In a letter to Virginia Secretary of Transportation Sean Connaughton, Wolf said he was “disappointed” that the Virginia Department of Transportation (VDOT) was not going to allow the group to discuss toll rates or distance pricing. VDOT appointed the group at Wolf’s request and Wolf had hoped the group would address the road’s toll structure and work to ensure that more signs are erected to better inform drivers of the cost of using the road.
Wolf also said he was disappointed that no local elected officials or members of the General Assembly were named to the group.
“It was my hope that this committee would be a way for commuters to sit face-to-face with the elected officials who exercise authority over the state law that encompasses the current agreement and know that their concerns about the toll structure would be heard,” Wolf stated. “Sadly, this will be impossible under the structure outlined at the initial meeting.”
Wolf pointed to the New Jersey Turnpike and the Indiana Toll Road as examples of public and private roads using distance-pricing, a toll structure based on where a driver enters and exits the road, rather than payment of a toll based on the full length of the road no matter how far the trip. “At the very least, the Greenway should be required to do a study on distance-based pricing,” wrote Wolf.
The full text of Wolf’s letter is available below and on his Web site at wolf.house.gov.
Two members of my staff participated last week in the first meeting of the advisory committee you authorized to study ways to make the Dulles Greenway more user friendly. I was disappointed to learn that, despite my repeated requests to study the toll structure and the state law permitting the public-private partnership allowing an Australian parent company to own the Greenway, the committee was told that discussion of these issues was categorically forbidden by VDOT.
I appreciate the difficulties you and Governor McDonnell’s administration face. As the State Corporation Commission stated when it approved the most recent toll increase application for the Greenway, “The Commonwealth made a series of policy decisions that leave us little choice but to make the decision we make in this case.” Nevertheless, I believe we all have a duty to correct a wrong when one is clearly identified. The current agreement with the Greenway is neither balanced nor fair, save for Toll Road Investors Partnership II’s bottom line. I want to work with you and the governor in amending the Greenway agreement to provide greater protection for the users of the road.
You are well aware of my concerns about the Greenway. My letters dated July 26, 2010, and February 18, 2011, (enclosed) clearly explain what I believe must be done to protect commuters from the increasingly exorbitant tolls on the Greenway. While I was encouraged that you agreed to set up a task force to examine the Greenway and eventually include citizen representatives, I am disappointed that the parameters not only disallow a process for examining the toll structure, but that you also declined to include local elected officials.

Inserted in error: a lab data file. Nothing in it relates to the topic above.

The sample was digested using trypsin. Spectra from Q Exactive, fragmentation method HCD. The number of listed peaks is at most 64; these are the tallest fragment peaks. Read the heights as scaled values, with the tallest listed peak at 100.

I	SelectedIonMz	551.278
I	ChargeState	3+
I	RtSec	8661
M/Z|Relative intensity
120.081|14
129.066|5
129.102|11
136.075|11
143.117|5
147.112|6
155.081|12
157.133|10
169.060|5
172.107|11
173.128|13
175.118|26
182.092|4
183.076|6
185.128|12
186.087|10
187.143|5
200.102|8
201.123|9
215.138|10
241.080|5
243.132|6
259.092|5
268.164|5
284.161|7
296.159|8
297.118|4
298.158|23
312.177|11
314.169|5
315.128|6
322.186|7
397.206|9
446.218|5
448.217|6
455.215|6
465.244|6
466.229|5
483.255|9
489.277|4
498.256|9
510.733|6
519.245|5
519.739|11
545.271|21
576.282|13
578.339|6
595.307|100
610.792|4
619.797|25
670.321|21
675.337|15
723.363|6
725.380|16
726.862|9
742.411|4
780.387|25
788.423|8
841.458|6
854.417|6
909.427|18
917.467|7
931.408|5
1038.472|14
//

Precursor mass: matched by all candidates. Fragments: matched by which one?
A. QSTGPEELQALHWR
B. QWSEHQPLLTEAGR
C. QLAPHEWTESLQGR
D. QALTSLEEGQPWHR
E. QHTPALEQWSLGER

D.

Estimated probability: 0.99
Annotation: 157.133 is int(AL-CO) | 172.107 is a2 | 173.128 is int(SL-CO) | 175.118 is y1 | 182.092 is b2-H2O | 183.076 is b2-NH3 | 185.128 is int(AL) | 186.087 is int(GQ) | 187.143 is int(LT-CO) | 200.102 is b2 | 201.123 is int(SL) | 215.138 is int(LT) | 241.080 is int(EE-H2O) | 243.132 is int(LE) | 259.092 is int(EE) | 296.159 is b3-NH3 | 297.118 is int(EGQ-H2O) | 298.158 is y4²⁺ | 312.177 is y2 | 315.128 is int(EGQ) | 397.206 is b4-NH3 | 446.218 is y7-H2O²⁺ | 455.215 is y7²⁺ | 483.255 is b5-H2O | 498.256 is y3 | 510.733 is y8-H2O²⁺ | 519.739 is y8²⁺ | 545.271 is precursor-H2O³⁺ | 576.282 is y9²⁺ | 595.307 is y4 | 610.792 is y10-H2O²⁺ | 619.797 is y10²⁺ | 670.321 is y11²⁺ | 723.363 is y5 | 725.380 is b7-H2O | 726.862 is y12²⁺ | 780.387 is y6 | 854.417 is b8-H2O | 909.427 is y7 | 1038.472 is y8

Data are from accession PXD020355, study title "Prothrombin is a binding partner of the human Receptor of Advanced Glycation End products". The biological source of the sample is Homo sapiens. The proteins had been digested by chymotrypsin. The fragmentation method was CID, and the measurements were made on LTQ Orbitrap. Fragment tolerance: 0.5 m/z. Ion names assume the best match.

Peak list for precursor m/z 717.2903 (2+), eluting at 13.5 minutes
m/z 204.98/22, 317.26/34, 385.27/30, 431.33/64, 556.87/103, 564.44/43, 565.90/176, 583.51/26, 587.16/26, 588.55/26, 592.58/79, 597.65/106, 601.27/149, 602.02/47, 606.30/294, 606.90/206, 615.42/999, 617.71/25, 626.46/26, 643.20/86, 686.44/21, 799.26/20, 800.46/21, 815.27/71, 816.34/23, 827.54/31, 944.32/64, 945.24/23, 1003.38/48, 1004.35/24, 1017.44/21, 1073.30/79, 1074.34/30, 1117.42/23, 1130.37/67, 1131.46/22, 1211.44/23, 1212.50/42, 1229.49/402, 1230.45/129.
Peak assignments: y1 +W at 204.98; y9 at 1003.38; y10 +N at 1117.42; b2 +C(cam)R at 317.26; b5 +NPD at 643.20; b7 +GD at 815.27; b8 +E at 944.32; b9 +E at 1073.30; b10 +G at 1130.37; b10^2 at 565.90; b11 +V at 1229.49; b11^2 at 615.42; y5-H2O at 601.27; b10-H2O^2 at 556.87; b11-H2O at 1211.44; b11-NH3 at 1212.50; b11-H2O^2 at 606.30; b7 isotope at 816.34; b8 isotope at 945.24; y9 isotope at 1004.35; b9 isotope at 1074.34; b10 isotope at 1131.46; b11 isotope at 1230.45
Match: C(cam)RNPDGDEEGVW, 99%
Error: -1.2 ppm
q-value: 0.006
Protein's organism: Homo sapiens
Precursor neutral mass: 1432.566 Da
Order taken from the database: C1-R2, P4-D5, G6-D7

It was my hope that this committee would be a way for commuters to sit face-to-face with the elected officials who exercise authority over the state law that encompasses the current agreement and know that their concerns about the toll structure would be heard. Sadly, this will be impossible under the structure outlined at the initial meeting. While I appreciate the fact that VDOT will work with the Greenway owners to improve signage, the committee structure appears to be a fig leaf.
Enclosed is the letter recently sent to you by the Loudoun County Board of Supervisors, which asks that the committee examine distance pricing, and include local and state elected officials as members, among other items. I fully support the county’s request. There is clearly support from the local and federal officials representing Greenway users.
At the very least, the Greenway should be required to do a study on distance-based pricing. Public roads, such as the New Jersey Turnpike, and private roads, such as the Indiana Toll Road, use distance-based pricing. I was disappointed earlier this year when I read in the enclosed Ashburn Patch article that TRIP II declined to even perform such a study. According to the article, TRIP II CEO Tom Sines said, “We didn’t do a full-blown study. There is a risk in that this would not increase revenue and the company would be out $6.5 million that I would have to explain to the bond holders. It’s just a gamble.” While new equipment to implement distance-based pricing might cost $6.5 million, a feasibility study most surely would cost much less. Yet, the Greenway owners steadfastly refuse to even do a study.
It is also distressing in the extreme to see former Virginia Secretary of Transportation Whitt Clement lobbying on behalf of the Greenway. It is my understanding that he is regularly seen at the State Capitol and at Commonwealth Transportation Board meetings. This relationship troubles me. Here is a person whose job was to help our region with transportation issues now working against our interests as a paid lobbyist for a foreign company to keep tolls high on northern Virginia residents. Is there any wonder that people don’t trust government?
While I sincerely appreciate your willingness to examine signage and include citizen representatives, I implore you once more to address this problem in a decisive way. I can assure you that I will continue to do everything I can to ensure that this important issue is successfully resolved.
Member of Congress